Visitors to San Francisco’s Market Street can now access free wireless Internet thanks to a public/private partnership set up by the city, Mayor Ed Lee said today.
The Wi-Fi service under the name “_San_Francisco_Free_WiFi” can be accessed along Market Street between The Embarcadero and Castro Street, an area that sees roughly a quarter-million visitors daily, Lee said.
“The ability to present an Internet connection along Market Street has been very important to me,” said the mayor, who has pushed in particular for the revitalization of the Mid-Market neighborhood.
Lee said having wireless Internet would benefit various industries along the thoroughfare, “from tech to financial, to restaurants all along the way.”
The wireless access was developed by the city’s Department of Technology in partnership with Sunnyvale-based Ruckus Wireless, which donated nearly $1 million in hardware and services to get the Internet running, company president Selina Lo said.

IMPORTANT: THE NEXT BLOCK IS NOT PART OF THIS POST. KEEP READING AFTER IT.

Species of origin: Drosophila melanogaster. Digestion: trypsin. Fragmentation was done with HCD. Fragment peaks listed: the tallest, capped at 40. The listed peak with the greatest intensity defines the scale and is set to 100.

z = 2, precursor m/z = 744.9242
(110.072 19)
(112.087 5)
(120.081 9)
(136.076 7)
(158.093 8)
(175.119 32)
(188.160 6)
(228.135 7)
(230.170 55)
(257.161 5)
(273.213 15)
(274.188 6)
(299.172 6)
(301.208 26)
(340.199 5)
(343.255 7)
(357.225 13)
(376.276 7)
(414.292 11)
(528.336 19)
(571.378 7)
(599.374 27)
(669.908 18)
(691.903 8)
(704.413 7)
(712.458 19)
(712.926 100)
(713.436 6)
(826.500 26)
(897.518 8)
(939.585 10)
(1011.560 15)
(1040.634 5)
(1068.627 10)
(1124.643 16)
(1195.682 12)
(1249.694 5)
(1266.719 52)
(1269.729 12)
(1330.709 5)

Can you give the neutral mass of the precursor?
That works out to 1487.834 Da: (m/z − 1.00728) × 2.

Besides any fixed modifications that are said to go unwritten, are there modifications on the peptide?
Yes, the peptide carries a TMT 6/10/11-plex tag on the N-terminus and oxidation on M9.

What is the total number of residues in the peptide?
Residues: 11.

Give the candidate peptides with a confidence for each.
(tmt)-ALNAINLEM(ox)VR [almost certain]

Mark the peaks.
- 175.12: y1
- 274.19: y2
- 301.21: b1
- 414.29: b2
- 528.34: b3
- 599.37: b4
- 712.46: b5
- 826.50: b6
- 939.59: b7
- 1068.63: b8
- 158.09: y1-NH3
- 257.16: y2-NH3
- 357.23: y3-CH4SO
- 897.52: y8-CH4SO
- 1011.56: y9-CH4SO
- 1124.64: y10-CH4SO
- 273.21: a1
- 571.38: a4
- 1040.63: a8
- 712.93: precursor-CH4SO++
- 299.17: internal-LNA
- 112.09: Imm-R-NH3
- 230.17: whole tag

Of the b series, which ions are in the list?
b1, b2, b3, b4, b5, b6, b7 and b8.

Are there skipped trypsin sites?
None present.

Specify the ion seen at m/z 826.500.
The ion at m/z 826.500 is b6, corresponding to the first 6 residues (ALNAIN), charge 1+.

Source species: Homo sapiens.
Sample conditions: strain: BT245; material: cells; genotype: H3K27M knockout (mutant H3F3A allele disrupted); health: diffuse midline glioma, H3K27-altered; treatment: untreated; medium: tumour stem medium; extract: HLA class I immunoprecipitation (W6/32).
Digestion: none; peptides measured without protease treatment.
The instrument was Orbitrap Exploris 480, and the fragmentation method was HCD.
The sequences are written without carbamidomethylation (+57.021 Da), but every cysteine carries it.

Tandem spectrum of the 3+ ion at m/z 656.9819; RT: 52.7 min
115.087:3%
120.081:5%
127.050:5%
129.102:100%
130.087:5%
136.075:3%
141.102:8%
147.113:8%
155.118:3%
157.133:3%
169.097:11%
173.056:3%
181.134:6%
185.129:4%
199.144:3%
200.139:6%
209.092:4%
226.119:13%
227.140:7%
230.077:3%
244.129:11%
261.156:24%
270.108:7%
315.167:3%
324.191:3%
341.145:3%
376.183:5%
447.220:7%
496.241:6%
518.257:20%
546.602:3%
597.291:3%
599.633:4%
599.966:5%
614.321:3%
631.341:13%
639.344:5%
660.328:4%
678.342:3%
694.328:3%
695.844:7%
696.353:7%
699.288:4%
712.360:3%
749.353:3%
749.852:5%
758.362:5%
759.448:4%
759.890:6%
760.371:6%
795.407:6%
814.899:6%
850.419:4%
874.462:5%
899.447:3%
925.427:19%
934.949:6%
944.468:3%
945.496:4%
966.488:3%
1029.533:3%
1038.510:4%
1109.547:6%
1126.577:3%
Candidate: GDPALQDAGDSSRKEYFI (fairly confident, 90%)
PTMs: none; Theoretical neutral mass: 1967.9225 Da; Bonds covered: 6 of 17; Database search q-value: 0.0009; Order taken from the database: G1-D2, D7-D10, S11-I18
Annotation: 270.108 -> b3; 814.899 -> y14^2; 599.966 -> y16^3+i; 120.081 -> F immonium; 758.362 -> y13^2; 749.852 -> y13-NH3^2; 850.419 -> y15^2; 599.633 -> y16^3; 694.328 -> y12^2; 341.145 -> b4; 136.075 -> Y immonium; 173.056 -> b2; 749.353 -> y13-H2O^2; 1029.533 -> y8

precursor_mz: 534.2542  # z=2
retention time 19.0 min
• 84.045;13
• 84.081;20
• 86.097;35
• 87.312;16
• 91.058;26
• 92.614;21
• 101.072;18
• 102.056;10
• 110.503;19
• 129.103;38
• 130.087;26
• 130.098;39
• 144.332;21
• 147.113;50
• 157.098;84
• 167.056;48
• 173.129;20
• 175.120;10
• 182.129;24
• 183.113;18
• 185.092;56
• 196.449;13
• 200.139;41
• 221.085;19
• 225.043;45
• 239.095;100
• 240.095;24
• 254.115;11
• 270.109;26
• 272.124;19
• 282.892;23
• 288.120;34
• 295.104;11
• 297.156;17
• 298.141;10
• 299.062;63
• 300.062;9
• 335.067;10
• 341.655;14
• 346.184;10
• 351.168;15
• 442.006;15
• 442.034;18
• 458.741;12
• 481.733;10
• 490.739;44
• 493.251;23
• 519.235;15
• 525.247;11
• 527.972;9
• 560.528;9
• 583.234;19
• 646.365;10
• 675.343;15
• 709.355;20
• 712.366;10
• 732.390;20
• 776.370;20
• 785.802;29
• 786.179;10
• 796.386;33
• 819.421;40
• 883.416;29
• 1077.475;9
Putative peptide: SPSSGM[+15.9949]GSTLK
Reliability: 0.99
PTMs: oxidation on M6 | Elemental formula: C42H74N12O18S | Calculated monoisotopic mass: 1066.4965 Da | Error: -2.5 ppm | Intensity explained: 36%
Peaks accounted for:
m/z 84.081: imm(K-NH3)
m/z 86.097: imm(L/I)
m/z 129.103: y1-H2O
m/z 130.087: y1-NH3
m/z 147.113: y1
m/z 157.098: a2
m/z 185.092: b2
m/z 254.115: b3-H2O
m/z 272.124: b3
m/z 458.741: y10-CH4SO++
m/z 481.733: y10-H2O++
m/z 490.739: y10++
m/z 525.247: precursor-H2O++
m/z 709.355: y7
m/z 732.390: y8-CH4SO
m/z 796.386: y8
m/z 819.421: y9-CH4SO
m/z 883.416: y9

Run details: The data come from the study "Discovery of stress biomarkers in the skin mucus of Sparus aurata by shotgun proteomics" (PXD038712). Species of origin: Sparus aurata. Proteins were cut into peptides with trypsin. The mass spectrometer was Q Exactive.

“We share a vision with the city for the public utility of Wi-Fi,” Lo said. “We believe this program will become a model for cities around the world.”
Supervisor Scott Wiener, who represents the city’s Castro District, said he was glad the wireless service extends to the Upper Market area and said it was an example of “the renaissance of public space” in San Francisco.
The city earlier this year partnered with the tech giant Google on plans to install Wi-Fi at 31 public parks, plazas and open spaces across the city, a project expected to be completed by next summer, according to the mayor’s office.
Mayor Lee today also announced the overhaul of the Wi-Fi network on Treasure Island, resulting in faster Internet service for more than 2,500 residents and small businesses there.
Dan McMenamin, Bay City News